Above the Fold
More Side-Effects From Coronavirus
The coronavirus outbreak, now categorized as Covid-19, continues to wreak havoc across the globe as countries, states and municipalities gear up for potential ripple effects. The deadly underlying virus causing this latest outbreak is SARS-CoV-2 or Severe Acute Respiratory Syndrome Coronavirus 2, and it has been linked, by many experts, to an animal. As of Wednesday, the pandemic has affected nearly 45,200 people in 25 countries, claiming at least 1,115 lives, according to the World Health Organization. And while the rate of new infections has slowed, there are still new cases appearing every day.
Fears of contagion have triggered some extreme measures as giant cruise ships full of mostly healthy passengers remain docked outside various ports where they are being denied entry or even quarantined. Businesses and entire store chains have shuttered to prevent the spread of the disease, and airlines have halted flights to China.
But perhaps the biggest impacts, aside from the human toll, will come from major disturbances in China’s output of raw materials. It’s estimated that China accounts for 70% of global materials, including niche commodities like manganese, ferrovanadium, ferromolybdenum and thermal coal. Prices for these materials have jumped and are likely to both raise consumer prices and/or cut into margins for energy companies and other manufacturers who utilize them.
On the flip side, idled factories and reduced consumption of fuel and foodstuffs have driven prices of crude, iron ore, copper and soybeans lower. While there could be a “snap-back” effect when the outbreak ends, some market and price disturbances may take longer to correct.
- The Ultimate Phone Tap? – U.S. officials allege Huawei Technologies has the ability to covertly access global phone networks. Recently declassified information revealed back-doors to its networks that were intentionally created for law enforcement, but could be used by others without the carrier or user’s knowledge. Huawei has not disclosed this type of accessibility, and denies the allegations. CEO Ren Zhengfei also declared the company “can survive without the U.S.”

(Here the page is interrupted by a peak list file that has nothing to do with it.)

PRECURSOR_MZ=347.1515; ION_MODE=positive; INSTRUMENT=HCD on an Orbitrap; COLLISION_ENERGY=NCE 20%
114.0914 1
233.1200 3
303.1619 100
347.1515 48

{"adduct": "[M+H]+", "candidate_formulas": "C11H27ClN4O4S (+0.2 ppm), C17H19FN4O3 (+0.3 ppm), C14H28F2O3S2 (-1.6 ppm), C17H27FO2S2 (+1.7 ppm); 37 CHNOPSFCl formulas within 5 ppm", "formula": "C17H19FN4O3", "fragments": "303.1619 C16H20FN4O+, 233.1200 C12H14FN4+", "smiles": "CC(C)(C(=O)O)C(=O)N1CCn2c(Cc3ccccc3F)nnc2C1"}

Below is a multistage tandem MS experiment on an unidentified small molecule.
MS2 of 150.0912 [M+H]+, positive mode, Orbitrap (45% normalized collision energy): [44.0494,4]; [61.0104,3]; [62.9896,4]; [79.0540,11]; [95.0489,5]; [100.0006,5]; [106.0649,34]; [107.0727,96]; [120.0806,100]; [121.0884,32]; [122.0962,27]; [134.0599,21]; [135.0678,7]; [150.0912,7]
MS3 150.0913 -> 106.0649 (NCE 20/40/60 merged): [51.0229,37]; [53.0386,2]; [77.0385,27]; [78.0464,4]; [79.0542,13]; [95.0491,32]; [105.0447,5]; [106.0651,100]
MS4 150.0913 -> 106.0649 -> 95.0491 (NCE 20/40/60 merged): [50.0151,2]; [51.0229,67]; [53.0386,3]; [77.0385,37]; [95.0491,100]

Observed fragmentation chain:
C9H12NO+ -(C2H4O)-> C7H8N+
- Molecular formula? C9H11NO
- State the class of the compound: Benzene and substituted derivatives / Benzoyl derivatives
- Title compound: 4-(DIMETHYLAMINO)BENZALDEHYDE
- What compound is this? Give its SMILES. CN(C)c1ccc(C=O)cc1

- Bigger and Better, Together … Can You Hear Me Now? – A U.S. district judge approved the merger of T-Mobile U.S. and Sprint Corp., a deal with $26 billion that is sure to change the mobile landscape. Investors see the deal as a net positive, pushing both stocks higher. The new T-Mobile will be America’s second largest wireless carrier behind Verizon.
- Cracking Down on Tech Deals – The Federal Trade Commission is yet another entity now probing tech giants Apple, Google, Facebook, Amazon and others. Regulators demanded details on companies’ acquisitions over the last decade to examine whether big tech was creating monopolies by gobbling up fledgling competition. Deals worth less than $94 million do not have to undergo antitrust review — but that may change based on findings.
Did You Know?
What Is a Pandemic Exactly?
The word pandemic is derived from the Greek word pandemos, meaning “pertaining to all people.” Unlike an epidemic that tends to be specific to one region, even to an entire country, pandemics spread beyond national borders, with the potential for global exposure. Both epidemics and pandemics can be caused by bacteria or a virus, but pandemics are often triggered by new or rare bugs that spread rapidly. The risk for bacteria-based pandemics is also increasing as our use of antibiotics causes bacteria to become resistant to treatment and even more invasive.
Every year, many parts of the developed world experience viral epidemics in the form of influenza. While the flu might not make headlines and shut down entire industries, the CDC (Centers for Disease Control and Prevention) predicts that at least 12,000 Americans will die from the flu in any given year.
During the 2017-2018 flu season, as many as 45 million people were infected globally, with 61,000 succumbing to the annual scourge. Coronaviruses, like Covid-19, are generally far less infectious than flu and many tend to mimic the effects of the common cold (Covid-19 is obviously more severe). The Spanish flu remains the deadliest pandemic in history, taking the lives of 100 million people.